Colombia is one of the countries with the highest rates in the world for adoption. In 2010, 216 children were adopted to international families from Colombia. While South America doesn’t account for a large percentage of adoptions, Colombia frequently makes the annual lists of most adopted children. There are many factors influencing this alarmingly high statistic, including the internal conflict that ravaged the country during the 1980s to the early 2000s.
Perhaps this could go some way to explaining why See Colombia Travel, an incoming tour-operator based in Bogotá, are finding a growing percentage of their client base are Colombian-born adoptees that wish to connect with their country of birth.
One such client is Nicole Kisala. Nicole had a relatively normal upbringing in the US where, after adapting to her new language, she grew up as a typical American school girl, embraced fully by her new culture. In this sense the story of Nicole is unexceptional. What Nicole always had to contend with, however, was that the only knowledge she has ever had access to of her biological family are the distant but vivid memories of her formative years in Colombia – and the dramatic story of how she was kidnapped.
Nicole was kidnapped and put up for adoption around the age of 4 or 5 from the small village of La Casa, Colombia. At the time she was living with her two parents and her brother in a small vending booth stand. It was a loving family, supported by the efforts of the father who sold gaseosa to fellow villagers. He had a dimple on his chin that features as one of Nicole’s abiding memories. So distinct in Nicole’s memory is this feature that when she saw John Travolta on screen for the first time she froze, convinced it was her father she was watching. Her mother was a caring woman with hair until the small of her back. Her mother, she remembers, would some days be very protective of her, insisting to Nicole that she would never speak to “the women in black”.
One day, after a typical childhood fight with her brother, Nicole left him and sat sulking on a wall. A woman in black approached. She wiped Nicole’s tears and comforted her. The two then walked off, initially to the bus stop and eventually to an adoption house. Her hair was cut as it was flea infested. Nicole was to stay here for a month before she was adopted. Her parents never received any record of where their child had gone.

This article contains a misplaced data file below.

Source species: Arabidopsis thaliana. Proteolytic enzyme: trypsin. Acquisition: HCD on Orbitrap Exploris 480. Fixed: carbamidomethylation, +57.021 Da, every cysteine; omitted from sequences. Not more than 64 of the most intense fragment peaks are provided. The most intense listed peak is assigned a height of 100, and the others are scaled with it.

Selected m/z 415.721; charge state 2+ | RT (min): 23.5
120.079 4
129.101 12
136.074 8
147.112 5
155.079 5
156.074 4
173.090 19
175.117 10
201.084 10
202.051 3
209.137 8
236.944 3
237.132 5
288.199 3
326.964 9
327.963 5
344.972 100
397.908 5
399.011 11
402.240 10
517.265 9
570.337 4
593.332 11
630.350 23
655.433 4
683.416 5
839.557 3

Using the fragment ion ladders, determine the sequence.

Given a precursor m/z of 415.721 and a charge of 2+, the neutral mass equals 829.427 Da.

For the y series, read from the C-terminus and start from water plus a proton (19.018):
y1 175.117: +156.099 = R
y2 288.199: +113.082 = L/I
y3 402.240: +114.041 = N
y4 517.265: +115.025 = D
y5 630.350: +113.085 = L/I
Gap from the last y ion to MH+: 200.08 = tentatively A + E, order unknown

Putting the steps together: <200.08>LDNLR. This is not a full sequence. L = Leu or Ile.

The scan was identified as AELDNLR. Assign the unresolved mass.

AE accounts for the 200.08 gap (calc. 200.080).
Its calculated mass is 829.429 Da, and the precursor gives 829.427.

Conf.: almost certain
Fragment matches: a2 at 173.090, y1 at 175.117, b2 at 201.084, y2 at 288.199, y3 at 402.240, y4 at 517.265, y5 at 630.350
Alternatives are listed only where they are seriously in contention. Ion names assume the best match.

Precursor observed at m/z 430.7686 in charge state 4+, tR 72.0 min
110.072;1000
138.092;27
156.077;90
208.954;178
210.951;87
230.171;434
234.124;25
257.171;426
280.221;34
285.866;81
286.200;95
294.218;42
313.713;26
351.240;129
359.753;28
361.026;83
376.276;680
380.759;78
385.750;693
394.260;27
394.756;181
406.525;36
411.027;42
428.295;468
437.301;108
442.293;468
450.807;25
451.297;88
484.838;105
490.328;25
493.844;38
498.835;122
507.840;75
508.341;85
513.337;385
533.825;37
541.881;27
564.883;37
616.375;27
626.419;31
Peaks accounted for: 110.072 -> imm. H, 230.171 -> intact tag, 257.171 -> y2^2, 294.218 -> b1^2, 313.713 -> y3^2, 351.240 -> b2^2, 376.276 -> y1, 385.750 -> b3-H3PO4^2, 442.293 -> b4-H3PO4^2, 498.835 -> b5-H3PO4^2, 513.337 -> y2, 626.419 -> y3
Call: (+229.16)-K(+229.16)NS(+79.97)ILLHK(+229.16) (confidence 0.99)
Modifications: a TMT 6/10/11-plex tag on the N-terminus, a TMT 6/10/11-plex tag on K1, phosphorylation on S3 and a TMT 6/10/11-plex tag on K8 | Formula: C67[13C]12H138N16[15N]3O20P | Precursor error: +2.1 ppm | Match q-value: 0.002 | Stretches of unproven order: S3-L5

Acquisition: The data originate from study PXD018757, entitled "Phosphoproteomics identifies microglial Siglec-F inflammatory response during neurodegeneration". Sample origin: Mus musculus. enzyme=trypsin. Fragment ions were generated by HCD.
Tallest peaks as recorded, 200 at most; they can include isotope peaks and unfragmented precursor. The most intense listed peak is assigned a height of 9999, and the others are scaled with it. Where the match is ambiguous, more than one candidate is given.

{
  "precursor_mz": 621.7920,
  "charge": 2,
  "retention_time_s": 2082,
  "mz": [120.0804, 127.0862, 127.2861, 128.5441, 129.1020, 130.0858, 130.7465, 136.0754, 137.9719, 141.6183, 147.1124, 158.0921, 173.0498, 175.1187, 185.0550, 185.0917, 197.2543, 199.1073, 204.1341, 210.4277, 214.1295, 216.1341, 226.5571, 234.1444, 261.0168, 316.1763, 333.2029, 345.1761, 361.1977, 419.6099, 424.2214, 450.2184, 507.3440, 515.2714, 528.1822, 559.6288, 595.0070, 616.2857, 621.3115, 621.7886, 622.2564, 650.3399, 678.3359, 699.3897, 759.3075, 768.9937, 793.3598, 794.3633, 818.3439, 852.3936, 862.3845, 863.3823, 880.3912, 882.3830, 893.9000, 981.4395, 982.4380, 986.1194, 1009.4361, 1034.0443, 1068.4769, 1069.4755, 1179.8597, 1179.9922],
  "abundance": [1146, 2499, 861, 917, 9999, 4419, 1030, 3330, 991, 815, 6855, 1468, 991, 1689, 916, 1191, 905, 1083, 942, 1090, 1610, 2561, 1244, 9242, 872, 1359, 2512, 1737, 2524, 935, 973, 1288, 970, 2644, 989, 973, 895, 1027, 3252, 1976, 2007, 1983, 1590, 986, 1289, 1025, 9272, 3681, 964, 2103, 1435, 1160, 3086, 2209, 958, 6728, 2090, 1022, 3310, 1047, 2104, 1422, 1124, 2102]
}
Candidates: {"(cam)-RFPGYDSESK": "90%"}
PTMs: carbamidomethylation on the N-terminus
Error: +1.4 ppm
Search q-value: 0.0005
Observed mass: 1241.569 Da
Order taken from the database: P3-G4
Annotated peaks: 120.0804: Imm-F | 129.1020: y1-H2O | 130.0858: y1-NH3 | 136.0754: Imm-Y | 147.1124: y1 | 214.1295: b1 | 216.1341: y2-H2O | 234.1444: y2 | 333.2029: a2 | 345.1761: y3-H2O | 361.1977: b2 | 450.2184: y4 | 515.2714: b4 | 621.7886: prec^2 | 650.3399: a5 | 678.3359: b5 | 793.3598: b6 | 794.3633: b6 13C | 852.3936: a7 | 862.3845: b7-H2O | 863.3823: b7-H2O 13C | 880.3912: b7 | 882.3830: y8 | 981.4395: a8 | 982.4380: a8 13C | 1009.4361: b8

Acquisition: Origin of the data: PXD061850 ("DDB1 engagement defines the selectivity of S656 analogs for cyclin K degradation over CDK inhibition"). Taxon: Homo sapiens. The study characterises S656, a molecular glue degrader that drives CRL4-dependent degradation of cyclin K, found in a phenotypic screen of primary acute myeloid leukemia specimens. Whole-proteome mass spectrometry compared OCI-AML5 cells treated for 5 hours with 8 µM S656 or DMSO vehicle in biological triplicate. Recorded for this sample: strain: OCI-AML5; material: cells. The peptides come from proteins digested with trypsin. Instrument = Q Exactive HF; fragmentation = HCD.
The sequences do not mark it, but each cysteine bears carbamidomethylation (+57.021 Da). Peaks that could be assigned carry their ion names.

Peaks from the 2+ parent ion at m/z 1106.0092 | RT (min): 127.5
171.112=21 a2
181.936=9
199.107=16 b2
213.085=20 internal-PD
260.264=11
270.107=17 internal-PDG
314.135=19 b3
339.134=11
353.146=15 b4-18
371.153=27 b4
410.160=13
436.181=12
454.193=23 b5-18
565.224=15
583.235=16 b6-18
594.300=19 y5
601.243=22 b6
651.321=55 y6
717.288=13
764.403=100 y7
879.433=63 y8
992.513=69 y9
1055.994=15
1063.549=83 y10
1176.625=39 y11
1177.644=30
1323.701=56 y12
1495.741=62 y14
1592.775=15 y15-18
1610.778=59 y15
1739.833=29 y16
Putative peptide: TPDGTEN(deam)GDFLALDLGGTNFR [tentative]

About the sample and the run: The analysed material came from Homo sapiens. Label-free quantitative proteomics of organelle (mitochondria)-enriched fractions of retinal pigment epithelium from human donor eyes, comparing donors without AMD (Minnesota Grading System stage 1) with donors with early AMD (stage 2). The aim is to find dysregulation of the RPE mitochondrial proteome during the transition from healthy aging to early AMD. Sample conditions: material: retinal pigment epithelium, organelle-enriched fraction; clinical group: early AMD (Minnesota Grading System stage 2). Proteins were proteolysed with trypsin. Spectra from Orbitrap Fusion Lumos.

Kidnapping was an all to common problem in Colombia that has, of late, received some long overdue attention thanks to articles from local newspaper El Tiempo and TV channel RCN. While statistics are obviously hard to come by, one set of data shows that in 2011 Colombia’s number of adopted children was roughly 620% higher than its closest Latin American counterpart, Guatemala. The average in Latin America, excluding Colombia, is below 10 per year. Moreover, Colombia is one of the few countries in the world in which it is legal to be adopted from abroad without the consent of the biological parents.
Nicole got in touch with See Colombia Travel because she is one of many adopted children that are now grown up and fully able to grasp the implications of what has happened to them. Nicole says that her desire is to reconnect with a family that does not know what happened to their child and to reconnect with the people that gave her such happy memories of her formative years.
Nicole will be visiting Colombia in July in hopes of finding some traces of her biological family. With her will be a news team from France, and we’ll be supporting her in anyway we can. We wish Nicole the best of luck, and we urge you to share her story in the hopes that it can reach someone who can help.
The Colombia Travel Blog team